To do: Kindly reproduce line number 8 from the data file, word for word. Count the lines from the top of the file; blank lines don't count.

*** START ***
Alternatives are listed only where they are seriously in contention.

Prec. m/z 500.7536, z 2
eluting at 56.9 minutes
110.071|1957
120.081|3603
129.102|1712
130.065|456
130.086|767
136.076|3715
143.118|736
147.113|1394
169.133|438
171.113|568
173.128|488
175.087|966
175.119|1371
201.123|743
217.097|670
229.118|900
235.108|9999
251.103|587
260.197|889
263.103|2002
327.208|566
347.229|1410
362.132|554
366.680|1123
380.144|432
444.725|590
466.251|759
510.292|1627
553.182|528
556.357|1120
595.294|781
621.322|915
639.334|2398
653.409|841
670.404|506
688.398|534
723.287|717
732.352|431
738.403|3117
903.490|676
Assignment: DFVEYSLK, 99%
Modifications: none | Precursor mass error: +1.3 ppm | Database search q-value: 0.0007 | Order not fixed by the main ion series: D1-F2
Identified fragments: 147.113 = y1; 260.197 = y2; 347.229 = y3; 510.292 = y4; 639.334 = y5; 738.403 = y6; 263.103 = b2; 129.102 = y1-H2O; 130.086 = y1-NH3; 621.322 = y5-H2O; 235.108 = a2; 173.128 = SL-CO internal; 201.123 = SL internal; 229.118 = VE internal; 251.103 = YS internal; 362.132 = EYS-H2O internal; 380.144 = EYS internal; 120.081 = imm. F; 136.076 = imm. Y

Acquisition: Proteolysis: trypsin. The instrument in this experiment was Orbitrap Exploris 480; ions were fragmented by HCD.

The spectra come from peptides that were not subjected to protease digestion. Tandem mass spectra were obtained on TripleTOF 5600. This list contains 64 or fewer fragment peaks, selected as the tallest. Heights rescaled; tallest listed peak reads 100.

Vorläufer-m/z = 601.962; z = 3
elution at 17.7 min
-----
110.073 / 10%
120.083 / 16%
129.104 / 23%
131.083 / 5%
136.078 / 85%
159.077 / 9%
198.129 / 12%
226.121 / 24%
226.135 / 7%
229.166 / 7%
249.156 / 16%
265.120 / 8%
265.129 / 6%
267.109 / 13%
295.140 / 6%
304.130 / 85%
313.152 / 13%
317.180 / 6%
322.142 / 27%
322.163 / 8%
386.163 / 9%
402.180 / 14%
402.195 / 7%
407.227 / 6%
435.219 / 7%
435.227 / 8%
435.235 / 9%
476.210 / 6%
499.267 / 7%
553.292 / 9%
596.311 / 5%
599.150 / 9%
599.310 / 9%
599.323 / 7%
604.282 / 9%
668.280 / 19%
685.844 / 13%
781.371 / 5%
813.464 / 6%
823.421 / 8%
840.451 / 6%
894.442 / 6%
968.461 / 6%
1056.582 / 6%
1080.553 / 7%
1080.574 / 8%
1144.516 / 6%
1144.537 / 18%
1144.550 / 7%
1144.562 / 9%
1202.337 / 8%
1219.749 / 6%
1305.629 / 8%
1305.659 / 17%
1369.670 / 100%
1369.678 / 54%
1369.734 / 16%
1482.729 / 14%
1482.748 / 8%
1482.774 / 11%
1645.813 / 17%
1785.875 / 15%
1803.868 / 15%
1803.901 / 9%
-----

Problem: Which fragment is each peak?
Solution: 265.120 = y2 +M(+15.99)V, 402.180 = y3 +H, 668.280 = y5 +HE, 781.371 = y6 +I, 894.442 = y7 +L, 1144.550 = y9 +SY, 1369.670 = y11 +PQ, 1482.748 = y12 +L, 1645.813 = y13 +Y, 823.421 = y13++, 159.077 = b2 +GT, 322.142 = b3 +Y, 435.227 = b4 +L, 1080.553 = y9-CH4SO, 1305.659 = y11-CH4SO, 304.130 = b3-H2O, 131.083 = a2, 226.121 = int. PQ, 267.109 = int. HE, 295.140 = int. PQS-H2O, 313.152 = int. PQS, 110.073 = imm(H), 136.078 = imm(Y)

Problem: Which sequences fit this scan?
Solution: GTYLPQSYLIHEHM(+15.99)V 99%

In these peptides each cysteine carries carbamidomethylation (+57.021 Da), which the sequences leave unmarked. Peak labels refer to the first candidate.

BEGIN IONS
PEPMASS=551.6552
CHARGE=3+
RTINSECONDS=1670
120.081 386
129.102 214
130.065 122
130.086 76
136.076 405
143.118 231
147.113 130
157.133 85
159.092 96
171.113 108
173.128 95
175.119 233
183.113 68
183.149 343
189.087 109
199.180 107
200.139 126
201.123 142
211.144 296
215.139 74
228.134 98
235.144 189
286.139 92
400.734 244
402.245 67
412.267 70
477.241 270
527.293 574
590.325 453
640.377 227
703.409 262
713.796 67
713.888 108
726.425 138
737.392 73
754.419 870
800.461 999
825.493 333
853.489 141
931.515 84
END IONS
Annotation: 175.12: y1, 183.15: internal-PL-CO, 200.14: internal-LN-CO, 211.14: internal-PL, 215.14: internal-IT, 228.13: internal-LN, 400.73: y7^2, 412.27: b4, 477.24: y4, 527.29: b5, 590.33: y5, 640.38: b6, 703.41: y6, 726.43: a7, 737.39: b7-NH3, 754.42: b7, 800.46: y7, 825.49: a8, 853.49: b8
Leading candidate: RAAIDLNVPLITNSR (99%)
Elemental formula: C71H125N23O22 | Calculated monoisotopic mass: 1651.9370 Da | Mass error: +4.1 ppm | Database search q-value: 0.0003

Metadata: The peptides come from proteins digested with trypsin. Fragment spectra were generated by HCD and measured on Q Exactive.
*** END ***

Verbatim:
130.086|767